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Dwayne Johnson has experienced significant success in his chosen fields but his career trajectory might have taken a wild turn in his early days as a professional wrestler after revealing that he came close to quitting the WWE to pursue a career as a mixed martial arts fighter. 

Johnson, or ‘The Rock’ as he is known to most, is one of the most legendary figures in the history of professional wrestling and has parlayed that success into a run as one of Hollywood’s most bankable action stars and a net worth in excess of $800 million, according to estimates online. But before he hit major success in the squared circle, Johnson was creatively unsatisfied with his early ‘Rocky Maivia’ persona in the WWE (then the WWF) — which led to him almost calling it quits and attempting to pursue MMA paydays in Japan.

“[In] 1997, I was still going to LA and working out. We were crossing all the MMA guys. PRIDE just opened up in Japan,” Johnson told Joe Rogan on an episode of his podcast. “I started seeing all these MMA guys going over to PRIDE. At that time, I was making $150,000 dollars wrestling 235 days a year. Do the maths on that and how much you’re making per match.

“We start hearing, ‘These guys in PRIDE are making $250,000, $350,000, $500,000.’ I thought then, ‘F*ck, I don’t think I’m going to make it in WWE. People are booing me out of the arenas. I can’t be myself. They’re telling me to f*ckng smile, I don’t want to f*cking smile. That’s not who I am.’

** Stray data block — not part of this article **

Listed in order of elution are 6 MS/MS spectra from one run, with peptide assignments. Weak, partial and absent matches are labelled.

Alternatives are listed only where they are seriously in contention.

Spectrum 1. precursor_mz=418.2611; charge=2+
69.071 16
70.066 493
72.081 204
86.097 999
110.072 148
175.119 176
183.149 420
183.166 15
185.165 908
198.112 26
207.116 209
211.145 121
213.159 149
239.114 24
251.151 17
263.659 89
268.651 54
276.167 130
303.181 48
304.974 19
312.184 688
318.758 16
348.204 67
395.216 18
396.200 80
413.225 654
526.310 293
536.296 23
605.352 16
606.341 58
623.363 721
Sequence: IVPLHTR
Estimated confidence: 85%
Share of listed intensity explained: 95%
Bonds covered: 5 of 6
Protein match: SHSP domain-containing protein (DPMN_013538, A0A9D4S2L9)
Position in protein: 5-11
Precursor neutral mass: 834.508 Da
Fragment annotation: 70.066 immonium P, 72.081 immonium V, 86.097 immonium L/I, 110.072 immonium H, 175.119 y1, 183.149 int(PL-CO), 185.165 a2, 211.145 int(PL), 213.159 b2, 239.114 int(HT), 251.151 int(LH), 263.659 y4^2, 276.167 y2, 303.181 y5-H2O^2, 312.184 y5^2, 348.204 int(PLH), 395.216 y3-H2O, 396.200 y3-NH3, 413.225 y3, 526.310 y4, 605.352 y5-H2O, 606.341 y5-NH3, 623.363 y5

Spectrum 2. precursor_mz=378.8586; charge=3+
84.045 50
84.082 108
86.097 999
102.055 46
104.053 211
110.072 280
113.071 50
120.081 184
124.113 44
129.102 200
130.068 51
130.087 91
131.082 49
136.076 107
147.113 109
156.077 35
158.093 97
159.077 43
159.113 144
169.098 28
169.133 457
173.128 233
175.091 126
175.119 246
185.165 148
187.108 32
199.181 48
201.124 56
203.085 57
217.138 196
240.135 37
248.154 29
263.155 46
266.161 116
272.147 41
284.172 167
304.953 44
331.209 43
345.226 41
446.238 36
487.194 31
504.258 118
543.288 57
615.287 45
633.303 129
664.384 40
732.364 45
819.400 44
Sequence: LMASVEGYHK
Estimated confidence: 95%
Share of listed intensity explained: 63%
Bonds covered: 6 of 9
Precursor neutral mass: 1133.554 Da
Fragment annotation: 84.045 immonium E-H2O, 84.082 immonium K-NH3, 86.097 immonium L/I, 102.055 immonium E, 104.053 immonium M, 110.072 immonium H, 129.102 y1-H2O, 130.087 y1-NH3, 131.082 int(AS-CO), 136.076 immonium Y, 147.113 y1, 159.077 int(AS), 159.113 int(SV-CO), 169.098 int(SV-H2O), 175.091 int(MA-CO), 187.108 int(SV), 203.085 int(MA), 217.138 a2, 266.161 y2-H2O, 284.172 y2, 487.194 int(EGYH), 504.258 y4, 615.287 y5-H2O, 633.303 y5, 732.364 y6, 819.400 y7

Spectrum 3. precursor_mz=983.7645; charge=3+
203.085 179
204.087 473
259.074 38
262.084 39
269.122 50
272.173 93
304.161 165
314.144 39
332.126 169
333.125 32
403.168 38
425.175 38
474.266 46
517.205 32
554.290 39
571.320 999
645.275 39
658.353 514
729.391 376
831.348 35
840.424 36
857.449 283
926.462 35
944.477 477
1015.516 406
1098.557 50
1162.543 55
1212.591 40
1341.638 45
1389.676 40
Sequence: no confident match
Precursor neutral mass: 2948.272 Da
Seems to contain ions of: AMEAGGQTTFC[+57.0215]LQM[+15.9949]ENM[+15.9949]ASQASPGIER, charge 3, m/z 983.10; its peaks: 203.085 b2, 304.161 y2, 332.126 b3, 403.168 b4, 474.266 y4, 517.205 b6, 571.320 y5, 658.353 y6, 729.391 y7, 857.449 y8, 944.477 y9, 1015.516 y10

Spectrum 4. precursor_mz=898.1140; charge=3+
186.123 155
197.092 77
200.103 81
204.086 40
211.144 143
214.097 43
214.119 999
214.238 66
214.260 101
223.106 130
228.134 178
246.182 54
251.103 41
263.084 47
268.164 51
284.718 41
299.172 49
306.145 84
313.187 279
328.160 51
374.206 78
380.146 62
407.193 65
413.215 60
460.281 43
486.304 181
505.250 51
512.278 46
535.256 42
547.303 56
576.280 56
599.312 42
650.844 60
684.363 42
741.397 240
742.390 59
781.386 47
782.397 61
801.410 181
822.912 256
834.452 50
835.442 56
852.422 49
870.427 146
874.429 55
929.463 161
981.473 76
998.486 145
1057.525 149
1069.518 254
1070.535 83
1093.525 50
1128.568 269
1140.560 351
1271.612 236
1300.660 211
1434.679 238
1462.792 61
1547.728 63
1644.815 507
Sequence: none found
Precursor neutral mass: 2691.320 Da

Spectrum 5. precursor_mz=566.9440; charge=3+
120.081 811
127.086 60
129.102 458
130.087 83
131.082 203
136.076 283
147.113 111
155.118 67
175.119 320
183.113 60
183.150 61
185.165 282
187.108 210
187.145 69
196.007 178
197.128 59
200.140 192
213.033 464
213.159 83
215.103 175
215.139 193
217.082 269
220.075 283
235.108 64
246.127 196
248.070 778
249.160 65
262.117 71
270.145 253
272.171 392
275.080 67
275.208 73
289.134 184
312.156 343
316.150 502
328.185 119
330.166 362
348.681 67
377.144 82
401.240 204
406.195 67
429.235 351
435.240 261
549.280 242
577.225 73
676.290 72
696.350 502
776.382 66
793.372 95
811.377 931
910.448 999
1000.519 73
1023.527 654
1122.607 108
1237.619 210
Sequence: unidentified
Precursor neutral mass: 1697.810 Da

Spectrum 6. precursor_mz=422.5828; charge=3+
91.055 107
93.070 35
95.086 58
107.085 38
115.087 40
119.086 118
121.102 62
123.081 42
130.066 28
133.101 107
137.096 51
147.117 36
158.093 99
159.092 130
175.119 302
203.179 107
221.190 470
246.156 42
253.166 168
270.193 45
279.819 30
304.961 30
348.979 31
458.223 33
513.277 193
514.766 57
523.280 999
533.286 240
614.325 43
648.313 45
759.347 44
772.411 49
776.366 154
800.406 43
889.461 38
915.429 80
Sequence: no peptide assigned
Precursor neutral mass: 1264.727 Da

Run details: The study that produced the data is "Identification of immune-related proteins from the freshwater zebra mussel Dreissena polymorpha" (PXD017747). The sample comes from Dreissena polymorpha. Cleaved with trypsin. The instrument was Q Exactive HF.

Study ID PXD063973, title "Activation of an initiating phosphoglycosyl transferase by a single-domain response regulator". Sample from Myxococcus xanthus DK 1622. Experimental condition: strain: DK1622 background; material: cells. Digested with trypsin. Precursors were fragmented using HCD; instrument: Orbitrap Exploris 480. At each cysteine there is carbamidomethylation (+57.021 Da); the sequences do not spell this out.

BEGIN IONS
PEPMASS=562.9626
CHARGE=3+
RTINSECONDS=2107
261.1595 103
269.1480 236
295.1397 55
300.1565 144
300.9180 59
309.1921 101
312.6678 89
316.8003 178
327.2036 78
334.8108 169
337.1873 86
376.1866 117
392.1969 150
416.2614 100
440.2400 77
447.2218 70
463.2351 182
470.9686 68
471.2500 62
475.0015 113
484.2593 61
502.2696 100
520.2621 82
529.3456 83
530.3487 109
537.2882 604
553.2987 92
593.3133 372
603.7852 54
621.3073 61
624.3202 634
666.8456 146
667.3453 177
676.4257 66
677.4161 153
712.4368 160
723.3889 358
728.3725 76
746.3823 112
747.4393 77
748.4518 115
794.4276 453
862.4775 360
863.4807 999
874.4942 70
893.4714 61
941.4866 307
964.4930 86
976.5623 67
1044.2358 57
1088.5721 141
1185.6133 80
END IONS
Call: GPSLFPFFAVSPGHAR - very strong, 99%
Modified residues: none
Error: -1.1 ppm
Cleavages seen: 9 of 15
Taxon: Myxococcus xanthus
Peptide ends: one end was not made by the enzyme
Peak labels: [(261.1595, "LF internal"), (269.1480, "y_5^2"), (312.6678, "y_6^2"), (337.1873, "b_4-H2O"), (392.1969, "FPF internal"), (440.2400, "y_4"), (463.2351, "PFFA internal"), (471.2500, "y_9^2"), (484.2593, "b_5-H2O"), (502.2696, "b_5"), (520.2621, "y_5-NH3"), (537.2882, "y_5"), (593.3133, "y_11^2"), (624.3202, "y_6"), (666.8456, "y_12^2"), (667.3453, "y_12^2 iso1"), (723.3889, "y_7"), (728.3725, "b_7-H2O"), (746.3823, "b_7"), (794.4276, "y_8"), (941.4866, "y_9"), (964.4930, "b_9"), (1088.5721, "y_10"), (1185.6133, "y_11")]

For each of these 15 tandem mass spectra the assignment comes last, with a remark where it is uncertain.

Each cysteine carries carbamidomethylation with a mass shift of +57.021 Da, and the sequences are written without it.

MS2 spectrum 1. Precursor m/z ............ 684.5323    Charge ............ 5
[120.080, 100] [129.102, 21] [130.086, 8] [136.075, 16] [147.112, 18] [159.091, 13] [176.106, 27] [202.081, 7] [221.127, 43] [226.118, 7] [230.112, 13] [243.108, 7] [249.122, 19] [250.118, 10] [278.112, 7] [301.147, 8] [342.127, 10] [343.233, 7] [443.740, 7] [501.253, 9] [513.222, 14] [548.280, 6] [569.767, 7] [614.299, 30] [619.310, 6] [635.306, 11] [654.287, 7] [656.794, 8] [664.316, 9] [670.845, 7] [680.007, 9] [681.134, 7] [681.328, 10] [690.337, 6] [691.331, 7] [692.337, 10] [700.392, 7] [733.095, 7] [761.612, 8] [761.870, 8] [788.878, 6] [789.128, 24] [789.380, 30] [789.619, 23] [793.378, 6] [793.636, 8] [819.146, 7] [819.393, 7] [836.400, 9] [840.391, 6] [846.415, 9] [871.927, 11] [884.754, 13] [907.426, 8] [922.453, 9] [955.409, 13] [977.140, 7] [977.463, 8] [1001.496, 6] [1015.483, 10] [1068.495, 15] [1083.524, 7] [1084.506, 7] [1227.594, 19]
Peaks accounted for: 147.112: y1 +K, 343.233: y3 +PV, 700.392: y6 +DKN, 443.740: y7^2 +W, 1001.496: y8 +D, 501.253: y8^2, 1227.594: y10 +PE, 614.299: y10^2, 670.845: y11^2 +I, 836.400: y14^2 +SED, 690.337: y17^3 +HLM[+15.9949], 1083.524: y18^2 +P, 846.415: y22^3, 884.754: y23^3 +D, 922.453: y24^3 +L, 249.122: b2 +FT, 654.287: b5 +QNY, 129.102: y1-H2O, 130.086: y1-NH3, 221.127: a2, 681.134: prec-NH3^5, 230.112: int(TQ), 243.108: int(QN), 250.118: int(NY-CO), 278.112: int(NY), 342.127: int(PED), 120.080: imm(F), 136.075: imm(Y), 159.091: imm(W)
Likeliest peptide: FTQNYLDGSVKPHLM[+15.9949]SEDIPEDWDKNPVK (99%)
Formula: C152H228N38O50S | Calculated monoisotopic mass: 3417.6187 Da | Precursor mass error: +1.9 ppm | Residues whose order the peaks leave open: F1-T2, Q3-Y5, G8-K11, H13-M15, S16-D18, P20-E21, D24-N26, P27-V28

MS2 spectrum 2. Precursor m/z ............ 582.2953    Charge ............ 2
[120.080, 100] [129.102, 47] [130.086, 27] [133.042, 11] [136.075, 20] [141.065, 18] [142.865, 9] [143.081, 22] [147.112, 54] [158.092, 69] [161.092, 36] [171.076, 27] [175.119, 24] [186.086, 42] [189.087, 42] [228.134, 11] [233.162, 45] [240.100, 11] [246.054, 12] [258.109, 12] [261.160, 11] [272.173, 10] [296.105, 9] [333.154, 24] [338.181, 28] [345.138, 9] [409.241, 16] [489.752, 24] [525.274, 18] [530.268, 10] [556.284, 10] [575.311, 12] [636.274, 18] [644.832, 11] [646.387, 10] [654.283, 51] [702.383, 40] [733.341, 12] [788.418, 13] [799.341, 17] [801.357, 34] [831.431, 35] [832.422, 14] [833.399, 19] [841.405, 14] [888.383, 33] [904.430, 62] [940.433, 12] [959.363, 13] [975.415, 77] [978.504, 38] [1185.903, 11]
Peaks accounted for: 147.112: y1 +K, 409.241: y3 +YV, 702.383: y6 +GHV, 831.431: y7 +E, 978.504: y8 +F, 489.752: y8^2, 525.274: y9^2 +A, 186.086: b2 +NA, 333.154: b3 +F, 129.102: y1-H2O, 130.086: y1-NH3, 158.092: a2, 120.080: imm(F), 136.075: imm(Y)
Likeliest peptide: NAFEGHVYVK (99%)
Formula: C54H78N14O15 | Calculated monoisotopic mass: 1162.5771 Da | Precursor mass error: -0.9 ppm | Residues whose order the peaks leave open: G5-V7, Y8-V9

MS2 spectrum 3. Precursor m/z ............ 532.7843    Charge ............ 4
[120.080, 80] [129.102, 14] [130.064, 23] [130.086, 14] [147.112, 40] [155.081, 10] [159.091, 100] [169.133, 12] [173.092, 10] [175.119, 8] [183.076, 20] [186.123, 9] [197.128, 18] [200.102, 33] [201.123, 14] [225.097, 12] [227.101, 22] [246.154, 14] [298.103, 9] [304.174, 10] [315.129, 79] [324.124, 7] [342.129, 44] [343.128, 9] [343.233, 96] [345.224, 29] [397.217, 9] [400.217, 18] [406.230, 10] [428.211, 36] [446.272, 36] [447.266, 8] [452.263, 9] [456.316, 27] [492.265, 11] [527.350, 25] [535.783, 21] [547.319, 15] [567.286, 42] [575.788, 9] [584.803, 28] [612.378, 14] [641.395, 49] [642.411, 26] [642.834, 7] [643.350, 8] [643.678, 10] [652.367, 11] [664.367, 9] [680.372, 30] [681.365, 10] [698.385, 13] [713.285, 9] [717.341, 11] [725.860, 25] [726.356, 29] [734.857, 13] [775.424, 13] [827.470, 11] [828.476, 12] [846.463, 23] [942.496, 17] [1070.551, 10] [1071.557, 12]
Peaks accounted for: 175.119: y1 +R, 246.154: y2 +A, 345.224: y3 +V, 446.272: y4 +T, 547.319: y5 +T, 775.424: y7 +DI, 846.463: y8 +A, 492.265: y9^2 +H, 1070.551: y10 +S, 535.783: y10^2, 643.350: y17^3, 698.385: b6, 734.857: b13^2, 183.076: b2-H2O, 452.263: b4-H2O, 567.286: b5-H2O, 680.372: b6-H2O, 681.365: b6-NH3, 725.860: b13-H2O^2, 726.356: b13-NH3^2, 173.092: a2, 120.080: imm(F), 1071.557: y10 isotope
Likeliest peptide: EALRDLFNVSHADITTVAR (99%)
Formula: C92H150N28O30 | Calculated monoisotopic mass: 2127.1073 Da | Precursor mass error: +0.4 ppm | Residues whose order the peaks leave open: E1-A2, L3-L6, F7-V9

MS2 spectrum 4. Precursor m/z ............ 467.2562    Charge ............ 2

He added: “I start talking to Ken Shamrock, I start talking with Mark Kerr, ‘tell me about PRIDE.’ I have this idea in my head ‘maybe I should train in MMA, go to PRIDE, and make real money and I don’t have to smile.’

“I’m going to get f*cked up, knock one of my lungs loose [laughs], but if I find the right coach and train….I have this whole thing in my head. I’m talking to my wife at the time, ‘I think this is the way to go. I can make real money while these fans are booing me for $150 grand [per year].’”

However, Johnson added that his creative dissatisfaction soon subsided after WWE writers opted to turn him ‘heel’, or bad guy, and set in motion one of the most prolific runs in the history of sports entertainment. He is regarded as one of the biggest icons in pro wrestling history, where he is a ten-time world champion and has participated in some of the biggest wrestling pay-per-view events in history.